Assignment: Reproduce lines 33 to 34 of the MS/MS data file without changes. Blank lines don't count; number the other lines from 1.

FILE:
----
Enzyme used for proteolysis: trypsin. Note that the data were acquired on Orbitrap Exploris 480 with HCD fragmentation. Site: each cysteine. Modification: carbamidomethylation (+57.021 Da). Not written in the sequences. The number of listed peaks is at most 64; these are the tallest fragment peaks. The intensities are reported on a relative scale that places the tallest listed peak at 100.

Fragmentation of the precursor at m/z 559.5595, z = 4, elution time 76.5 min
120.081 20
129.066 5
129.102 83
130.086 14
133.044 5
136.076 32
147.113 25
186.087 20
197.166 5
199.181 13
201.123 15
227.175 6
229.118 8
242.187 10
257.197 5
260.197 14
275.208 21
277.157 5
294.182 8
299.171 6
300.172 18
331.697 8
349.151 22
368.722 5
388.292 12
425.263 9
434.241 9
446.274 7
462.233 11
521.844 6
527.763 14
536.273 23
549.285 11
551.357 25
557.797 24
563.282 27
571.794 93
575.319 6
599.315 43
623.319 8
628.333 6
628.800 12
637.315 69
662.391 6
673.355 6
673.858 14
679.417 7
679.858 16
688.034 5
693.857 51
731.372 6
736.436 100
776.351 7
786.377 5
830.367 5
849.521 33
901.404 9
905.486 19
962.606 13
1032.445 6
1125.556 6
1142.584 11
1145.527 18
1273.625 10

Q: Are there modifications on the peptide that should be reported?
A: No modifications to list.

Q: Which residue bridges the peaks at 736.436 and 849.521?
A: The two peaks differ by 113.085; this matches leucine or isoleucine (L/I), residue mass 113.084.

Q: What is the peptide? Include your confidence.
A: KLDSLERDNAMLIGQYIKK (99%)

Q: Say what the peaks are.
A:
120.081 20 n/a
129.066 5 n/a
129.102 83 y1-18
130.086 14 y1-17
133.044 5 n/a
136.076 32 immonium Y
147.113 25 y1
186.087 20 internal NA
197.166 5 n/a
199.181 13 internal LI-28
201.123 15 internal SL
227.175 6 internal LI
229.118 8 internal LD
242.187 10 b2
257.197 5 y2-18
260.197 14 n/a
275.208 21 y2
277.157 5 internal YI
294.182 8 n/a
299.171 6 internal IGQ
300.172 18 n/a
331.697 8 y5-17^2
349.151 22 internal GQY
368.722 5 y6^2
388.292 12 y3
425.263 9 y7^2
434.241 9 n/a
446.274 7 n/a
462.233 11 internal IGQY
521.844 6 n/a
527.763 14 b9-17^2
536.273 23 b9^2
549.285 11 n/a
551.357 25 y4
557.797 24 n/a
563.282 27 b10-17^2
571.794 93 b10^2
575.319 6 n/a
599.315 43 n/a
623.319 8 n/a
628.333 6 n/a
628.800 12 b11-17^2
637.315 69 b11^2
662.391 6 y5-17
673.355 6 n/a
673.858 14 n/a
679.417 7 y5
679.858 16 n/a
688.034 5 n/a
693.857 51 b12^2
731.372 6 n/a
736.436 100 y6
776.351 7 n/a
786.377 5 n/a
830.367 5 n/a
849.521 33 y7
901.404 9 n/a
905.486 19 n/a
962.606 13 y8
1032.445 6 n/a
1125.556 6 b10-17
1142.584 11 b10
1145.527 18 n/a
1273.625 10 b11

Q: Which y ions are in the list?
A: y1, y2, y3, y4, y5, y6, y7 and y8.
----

527.763 14
536.273 23